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Wednesday, 3 December 2003
Page: 23624


Mr CAUSLEY (2:49 PM) —My question is to the Minister for Foreign Affairs. Is the minister aware of the ongoing success of the United Kingdom government's tough approach on people-smuggling and of new legislative measures it is taking to deal with this problem? What is the minister's response to this, and are there any alternative views?


Mr DOWNER (Minister for Foreign Affairs) —I thank the honourable member for Page for his question. The Blair Labour government has recently announced tough new measures to deal with people-smuggling and has introduced legislation into the British parliament to make asylum laws more stringent: to fast-track deportations, to prosecute people who arrive without travel documents and to make people-trafficking itself an offence within the United Kingdom. The fact is that the British government, the Blair Labour government, has been increasingly tough on people-smuggling. One of the consequences of that is that it was able to announce at the end of last month the removal of 27 per cent more failed asylum seekers than in the previous period; in other words, it is having very real success.

The honourable member asked if I was aware of any alternative views. The difference between British Labour and the Australian Labor Party is that the Labour government of Mr Blair—the man who supported the coalition of the willing but is never criticised by the Australian Labor Party—has been prepared to take tough action against people smugglers. At one stage, back in September last year, the present Leader of the Opposition liked the policy of the Blair government. He said that the Australian Labor Party needs to:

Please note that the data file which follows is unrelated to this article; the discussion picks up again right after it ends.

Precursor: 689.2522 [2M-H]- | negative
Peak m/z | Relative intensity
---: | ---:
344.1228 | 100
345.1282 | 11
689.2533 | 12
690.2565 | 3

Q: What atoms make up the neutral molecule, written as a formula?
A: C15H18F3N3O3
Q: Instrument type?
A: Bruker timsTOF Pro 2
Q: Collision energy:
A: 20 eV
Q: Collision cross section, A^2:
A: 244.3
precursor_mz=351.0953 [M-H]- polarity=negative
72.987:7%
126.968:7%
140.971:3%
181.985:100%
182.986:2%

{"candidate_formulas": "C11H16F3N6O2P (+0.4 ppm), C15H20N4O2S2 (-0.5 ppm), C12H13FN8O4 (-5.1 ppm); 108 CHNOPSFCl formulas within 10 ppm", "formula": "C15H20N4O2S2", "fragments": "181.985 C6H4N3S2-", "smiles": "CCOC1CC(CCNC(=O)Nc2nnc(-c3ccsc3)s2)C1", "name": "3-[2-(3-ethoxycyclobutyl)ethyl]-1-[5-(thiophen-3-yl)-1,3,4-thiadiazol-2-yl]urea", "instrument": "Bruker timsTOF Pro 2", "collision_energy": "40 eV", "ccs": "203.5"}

... cross-over and solve the problems of crime, people trafficking and national security. In large part, this explains Tony Blair's success.

Why the Leader of the Opposition would be opposed to so many of the sorts of policies that the Blair Labour government introduces and yet praise its success is a mystery to all. After all, when the Leader of the Opposition came back to Australia he joined with his colleagues in voting against excisions.


Mr Latham —What about a coast guard?


Mr DOWNER —The Leader of the Opposition interjects about his coast guard. I say `his' coast guard because he was one of the shadow ministers, I understand, who was responsible for authoring the tin-pot coast guard policy. It would cost over $600 million. It would replace the role of the Navy and would lead to three motorboats being purchased to cover 59,000 kilometres of coastline with no excision policy. But what would be the job of those three motorboats? What would they be expected to do? It is pretty obvious. They are not in favour of an excision policy. They have criticised the government for towing the boat SIEV14 back to Indonesia. It is perfectly obvious what the Leader of the Opposition's policy is: it is for the coast guard—if they can find the boats—to bring those boats to Australia. I have said before that this would not be a coast guard; this would be a `coast guide', guiding the people smugglers' boats to the Australian shore.

I want to say, finally, that this government does support cooperation with Indonesia. The opposition used to, before the current Leader of the Opposition came along. We now know, from what he said as quoted in the Sydney Morning Herald of January last year, that he believes:

... Indonesia, in a highly irresponsible and illegal manner, has tried to pass on the flow of asylum seekers to our country.

I also note that, on 10 December last year, the Leader of the Opposition attacked Indonesia for not adopting an Australian Labor Party policy. He said:

... our nearest neighbour to the north, Indonesia ... does not have a coastguard either. It is no wonder ... we are vulnerable to people-smuggling over the medium term.

So he lectured Indonesia about why they should have a `coast guard' of some kind—telling them that they were irresponsible and behaving illegally—and opposed a policy of excision. It stands in stark contrast to the toughening up of British Labour's approach to these issues and simply demonstrates the confusion of the Leader of the Opposition on most policy issues.